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Upon this bank I have stood in days gone by;
In youth's bright, happy hours I've wander
JOHN WILLIAM EVERETT. | Borx: CEDAR GROVE, LA., DEC. 13, 1869.
Ix his youth his parents removed their place of abode several times, finally settling in Lake Charles, LA, when the subject of this sketch was sixteen years of ago. His father is editor of The American in that town, and young Everett also resides there. While still
With one who now is sleeping silently
hear! Ah, yes! Upon this bank of rocks and sand,
Beneath the shady trees that bow above, I've kissed her cheeks, and pressed her little
hand, And spoke to her in tender words of love. How often has she knelt to write her name
Upon the ground upon the river's strand, And stood and watched the wavelets as they
came, And washed the writing from the glittering
sand! She knew not then while standing by my side,
And gazing at her name as't disappeared, That her own life, so lovely - and my prideWas pictured there in emblems she had
reared! Ah, life is short! But oh, how beautiful
Is her's to me while memory draws it nigh! How gentle! Oh, how mild and dutiful Was she, who-lovely, darling girl --should
die! Yes, time has borne her from this sacred
place; No longer meet we by the river's shore, No more shall I behold her lovely face, And her sweet voice shall greet me, never
EVENING ON THE CALCASIEU.
The day is done;
The setting sun,
The lowing herds
And twitt'ring birds -
The old saw mill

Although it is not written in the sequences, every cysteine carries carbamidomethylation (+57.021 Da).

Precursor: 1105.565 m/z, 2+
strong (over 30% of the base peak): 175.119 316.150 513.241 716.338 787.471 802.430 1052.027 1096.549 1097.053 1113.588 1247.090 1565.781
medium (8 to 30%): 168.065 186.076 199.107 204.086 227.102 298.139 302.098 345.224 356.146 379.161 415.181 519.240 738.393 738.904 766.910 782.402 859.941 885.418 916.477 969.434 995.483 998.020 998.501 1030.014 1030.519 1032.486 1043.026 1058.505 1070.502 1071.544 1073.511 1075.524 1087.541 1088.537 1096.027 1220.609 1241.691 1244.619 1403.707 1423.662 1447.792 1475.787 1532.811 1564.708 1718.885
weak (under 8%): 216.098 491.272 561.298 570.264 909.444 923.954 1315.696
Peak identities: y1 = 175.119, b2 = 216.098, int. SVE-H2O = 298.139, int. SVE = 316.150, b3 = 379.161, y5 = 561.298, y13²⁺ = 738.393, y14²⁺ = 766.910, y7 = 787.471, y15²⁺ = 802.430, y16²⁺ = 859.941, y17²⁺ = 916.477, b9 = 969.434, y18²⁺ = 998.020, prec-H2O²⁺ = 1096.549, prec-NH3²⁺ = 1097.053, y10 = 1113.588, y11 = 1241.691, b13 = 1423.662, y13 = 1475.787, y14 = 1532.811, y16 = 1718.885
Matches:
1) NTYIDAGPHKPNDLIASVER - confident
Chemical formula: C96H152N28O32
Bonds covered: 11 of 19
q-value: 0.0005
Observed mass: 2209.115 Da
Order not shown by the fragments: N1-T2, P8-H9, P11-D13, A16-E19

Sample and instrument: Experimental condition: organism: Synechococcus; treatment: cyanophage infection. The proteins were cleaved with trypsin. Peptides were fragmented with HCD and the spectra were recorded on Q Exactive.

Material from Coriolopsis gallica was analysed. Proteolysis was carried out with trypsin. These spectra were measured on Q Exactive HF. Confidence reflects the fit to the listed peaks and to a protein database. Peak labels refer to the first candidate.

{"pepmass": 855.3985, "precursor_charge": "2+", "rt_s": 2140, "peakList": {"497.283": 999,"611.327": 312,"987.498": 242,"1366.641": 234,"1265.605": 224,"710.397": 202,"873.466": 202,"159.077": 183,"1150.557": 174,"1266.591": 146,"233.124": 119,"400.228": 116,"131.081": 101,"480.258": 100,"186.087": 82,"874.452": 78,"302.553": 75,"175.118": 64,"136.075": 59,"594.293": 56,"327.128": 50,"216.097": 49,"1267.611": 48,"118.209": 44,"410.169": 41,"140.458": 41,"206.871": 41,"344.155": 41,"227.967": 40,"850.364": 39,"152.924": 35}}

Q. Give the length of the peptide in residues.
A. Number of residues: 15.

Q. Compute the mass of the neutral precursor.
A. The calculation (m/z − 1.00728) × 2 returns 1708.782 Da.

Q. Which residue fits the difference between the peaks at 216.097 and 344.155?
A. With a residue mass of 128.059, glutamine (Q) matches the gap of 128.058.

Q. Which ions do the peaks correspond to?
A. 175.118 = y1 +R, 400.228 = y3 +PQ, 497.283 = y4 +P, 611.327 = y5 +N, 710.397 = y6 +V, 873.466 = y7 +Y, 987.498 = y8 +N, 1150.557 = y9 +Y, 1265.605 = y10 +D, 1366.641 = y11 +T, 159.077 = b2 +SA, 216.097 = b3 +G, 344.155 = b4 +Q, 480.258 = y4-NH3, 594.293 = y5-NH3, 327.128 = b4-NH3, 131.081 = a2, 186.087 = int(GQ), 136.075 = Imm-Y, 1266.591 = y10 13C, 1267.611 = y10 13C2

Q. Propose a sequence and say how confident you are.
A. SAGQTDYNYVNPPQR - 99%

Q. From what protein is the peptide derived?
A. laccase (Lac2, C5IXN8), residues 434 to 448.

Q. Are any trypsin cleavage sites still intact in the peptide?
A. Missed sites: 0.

As death is still, Save sundry hissings now and then;
'Neath the sky blue
Gathers the dew,
Reflects the blue And beauteous sky that bows above,
And from afar
A little star
What is that? Hush!
I hear a slush!
A maiden fair
With golden hair, Sweetly, softly sings, afloat!
- Look, Auntie, at that chicken
With a whatnot on her head." One morning she awakened
And asked when it was light, Had Dod pulled back the turtains
An' shui the stars from sight?"
ROBERT F. JVARRE . BORN: CERULEAN SPRINGS, Ky., FEB. 14, 1869. | MR. WARREN now lives in Belleziew, Ky..
clerking in a dry goods store. He is a great lover of poetry and occasionally writes short poems, more for recreation than fame.
She glides along;
I hear her song,
Soft, rippling waves
Behind she leaves,
On down the stream,
The zephyrs sigh
For her gone by ;-
'Tis calm once more;
The days of yore Crowd past me with their wondrous store;
And, ere we knew,
I wonder who
Perhaps this mound
Upon the ground
With his Red Men,
Made his bed then,
Those Indian men
No doubt have been Often on our river's sheen
The rough canoe
And arrow true,
But what, unseen,
The mirrored sheen,
The zephyrs stir-
I think of her,
The pine's weird voice,
That low, sweet noise,
The wild winds swell
And break the spell --
OUR PILGRIMAGE. We are marching to that lovely land, Where saints are in power - children com